Under this amendment the PBGC will not aggregate benefits with respect to two or more participants (the second type of aggregation above) when applying this limitation. For example, suppose a participant is entitled to a $2,500 monthly benefit in her own right and another $1,000 survivor benefit with respect to her deceased husband who was covered under the same plan (or another PBGC-trusteed plan). Assume for simplicity the maximum guaranteeable monthly benefit is $3,000. Under the current rule, the participant's total benefit is limited to a monthly benefit of $3,000. Under the amendment, the participant will be entitled to the full $3,500 benefit.

The PBGC is removing from part 4022B, as unnecessary, the language relating to the aggregation of benefits with respect to one participant when more than one person is entitled to receive a benefit with respect to that participant (the third type of aggregation above). (This is a nonsubstantive change; under § 4022.22, the PBGC will continue to aggregate such benefits.)

The PBGC received no comments on its proposal relating to the aggregate limits on guaranteed benefits and is issuing the new rules in this area without change from the proposed regulation.

Applicability

The new rules will apply to benefit determinations that become effective on or after June 1, 2002.

Compliance With Rulemaking and Paperwork Reduction Act Guidelines

The Office of Management and Budget has determined that this final rule is a “significant regulatory action” and has therefore reviewed the final rule under Executive Order 12866.

The PBGC certifies under section 605(b) of the Regulatory Flexibility Act that this final rule will not have a significant economic impact on a substantial number of small entities. Virtually all of the changes in the final rule will affect only the PBGC and persons who receive benefits from the PBGC. The only change that could affect small entities is the application of the Earliest PBGC Retirement Date to the “expected retirement age” assumption under the PBGC's valuation regulation. Although this change potentially could affect employer liability, in most cases, the results of a valuation will match the results under the PBGC's current regulation. In those cases where the valuation results do not match, the differences generally will not be significant. Thus, the change will not have a significant economic impact on a substantial number of entities of any size. Accordingly, sections 603 and 604 of the Regulatory Flexibility Act do not apply.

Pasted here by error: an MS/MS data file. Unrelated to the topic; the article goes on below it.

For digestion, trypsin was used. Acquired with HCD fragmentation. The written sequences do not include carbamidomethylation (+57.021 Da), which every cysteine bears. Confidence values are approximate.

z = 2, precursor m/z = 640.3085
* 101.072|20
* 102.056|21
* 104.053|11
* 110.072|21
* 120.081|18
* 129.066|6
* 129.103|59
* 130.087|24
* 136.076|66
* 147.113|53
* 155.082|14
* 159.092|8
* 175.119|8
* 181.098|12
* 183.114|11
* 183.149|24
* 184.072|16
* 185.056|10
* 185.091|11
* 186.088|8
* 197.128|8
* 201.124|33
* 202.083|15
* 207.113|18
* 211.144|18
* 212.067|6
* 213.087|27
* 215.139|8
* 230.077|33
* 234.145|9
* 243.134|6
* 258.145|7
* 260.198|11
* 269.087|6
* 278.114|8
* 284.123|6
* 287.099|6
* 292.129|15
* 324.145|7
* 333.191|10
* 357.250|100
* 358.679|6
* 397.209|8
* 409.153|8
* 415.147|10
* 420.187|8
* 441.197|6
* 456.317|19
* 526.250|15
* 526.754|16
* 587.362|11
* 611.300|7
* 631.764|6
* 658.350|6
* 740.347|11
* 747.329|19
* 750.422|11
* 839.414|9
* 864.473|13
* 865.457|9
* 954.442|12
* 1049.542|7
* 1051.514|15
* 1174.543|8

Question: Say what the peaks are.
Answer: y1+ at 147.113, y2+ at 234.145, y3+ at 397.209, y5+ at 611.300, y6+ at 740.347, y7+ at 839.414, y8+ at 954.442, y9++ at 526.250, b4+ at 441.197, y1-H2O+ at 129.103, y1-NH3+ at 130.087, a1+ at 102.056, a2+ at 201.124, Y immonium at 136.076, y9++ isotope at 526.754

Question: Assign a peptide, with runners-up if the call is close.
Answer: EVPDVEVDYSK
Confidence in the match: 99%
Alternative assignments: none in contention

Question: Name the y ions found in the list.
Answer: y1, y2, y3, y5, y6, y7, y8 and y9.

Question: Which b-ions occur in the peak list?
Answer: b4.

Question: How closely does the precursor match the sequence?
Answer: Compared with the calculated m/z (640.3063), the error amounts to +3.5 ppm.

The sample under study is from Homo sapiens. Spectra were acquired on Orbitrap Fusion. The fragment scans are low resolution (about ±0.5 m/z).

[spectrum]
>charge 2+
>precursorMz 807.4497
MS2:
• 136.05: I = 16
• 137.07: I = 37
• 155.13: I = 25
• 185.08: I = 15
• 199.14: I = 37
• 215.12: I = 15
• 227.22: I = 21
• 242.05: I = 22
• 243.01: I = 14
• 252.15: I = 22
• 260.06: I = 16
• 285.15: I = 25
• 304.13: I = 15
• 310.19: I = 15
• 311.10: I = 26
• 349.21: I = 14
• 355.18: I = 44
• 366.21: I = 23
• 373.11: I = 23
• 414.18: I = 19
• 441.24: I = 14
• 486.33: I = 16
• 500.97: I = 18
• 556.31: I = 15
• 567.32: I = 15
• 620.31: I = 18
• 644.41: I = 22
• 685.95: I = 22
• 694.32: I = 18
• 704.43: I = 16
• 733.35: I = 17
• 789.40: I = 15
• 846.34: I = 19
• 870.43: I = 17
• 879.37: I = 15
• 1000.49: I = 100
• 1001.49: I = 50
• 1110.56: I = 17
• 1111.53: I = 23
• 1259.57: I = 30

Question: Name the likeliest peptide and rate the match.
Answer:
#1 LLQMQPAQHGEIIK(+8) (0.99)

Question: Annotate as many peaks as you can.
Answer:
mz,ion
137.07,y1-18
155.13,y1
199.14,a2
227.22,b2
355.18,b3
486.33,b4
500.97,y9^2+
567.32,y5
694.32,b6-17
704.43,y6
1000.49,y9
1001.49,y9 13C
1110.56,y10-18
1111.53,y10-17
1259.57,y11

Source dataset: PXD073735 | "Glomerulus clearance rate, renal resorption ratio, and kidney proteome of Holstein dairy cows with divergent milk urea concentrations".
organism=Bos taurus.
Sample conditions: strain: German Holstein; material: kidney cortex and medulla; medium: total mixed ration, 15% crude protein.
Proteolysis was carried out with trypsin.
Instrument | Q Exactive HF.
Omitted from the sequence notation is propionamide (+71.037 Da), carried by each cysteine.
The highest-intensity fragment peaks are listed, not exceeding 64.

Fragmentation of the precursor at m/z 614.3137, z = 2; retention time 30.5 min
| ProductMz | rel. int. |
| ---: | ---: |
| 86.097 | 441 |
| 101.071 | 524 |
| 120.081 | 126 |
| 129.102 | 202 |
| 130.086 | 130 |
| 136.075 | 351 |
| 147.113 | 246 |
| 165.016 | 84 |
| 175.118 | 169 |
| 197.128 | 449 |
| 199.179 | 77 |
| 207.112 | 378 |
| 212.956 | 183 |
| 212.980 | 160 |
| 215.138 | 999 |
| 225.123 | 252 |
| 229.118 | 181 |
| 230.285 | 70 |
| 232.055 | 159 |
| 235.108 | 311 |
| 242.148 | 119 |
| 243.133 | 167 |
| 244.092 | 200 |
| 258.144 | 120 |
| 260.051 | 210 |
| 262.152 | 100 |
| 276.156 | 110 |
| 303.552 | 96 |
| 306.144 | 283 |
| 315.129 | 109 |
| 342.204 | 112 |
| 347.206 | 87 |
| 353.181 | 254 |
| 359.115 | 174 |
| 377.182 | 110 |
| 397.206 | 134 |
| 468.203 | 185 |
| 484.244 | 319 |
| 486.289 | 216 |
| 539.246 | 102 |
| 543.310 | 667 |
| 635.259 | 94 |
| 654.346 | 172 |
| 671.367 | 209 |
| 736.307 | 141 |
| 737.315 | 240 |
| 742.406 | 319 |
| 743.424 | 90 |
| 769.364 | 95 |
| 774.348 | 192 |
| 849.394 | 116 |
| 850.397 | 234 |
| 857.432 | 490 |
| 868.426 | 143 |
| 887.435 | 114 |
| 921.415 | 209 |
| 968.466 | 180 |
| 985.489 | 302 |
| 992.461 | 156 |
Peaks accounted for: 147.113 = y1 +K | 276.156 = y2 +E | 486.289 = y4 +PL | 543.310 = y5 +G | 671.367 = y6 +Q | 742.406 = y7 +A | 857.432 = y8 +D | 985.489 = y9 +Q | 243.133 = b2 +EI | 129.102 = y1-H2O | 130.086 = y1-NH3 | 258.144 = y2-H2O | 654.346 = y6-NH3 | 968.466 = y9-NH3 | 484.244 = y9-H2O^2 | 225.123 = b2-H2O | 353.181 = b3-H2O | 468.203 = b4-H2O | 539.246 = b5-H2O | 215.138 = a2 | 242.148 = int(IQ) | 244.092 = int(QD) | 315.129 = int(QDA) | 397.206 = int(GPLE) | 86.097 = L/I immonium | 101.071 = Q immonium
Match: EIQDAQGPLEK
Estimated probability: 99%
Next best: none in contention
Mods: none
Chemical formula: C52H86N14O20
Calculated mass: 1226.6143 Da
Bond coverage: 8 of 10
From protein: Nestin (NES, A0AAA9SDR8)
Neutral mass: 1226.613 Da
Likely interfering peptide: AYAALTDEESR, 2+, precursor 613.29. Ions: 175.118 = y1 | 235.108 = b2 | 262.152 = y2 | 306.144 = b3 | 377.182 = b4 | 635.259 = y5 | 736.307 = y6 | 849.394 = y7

This rule contains information collection requirements. The Office of Management and Budget has approved this information collection, including the implementing forms and Start Printed Page 16954instructions, under the Paperwork Reduction Act of 1995. An agency may not conduct or sponsor, and a person is not required to respond to, a collection of information unless it displays a currently valid OMB control number.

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List of Subjects in 29 CFR Parts 4022, 4022B, and 4044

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For the reasons set forth above, the PBGC is amending parts 4022, 4022B, and 4044 of 29 CFR chapter LX as follows:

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PART 4022—BENEFITS PAYABLE IN TERMINATED SINGLE-EMPLOYER PLANS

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1. The authority citation for Part 4022 continues to read as follows:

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Authority: 29 U.S.C. 1302, 1322, 1322b, 1341(c)(3)(D), and 1344.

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[Amended]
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2. Amend paragraph (a)(3) of § 4022.4 by adding the words “(or on or before the termination date, in the case of a requirement that a participant attain a particular age, earn a particular amount of service, become disabled, or die)” after the words “Except for a benefit described in paragraph (a)(2) of this section, before the termination date”, and the words “(prior to or on such date, in the case of a requirement that a participant attain a particular age, earn a particular amount of service, become disabled, or die)” after the words “the right to receive the benefit prior to such date”.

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[Amended]
Start Amendment Part

3. Amend paragraph (a) of § 4022.6 by adding the words “on or” before the words “before the termination date”.

End Amendment Part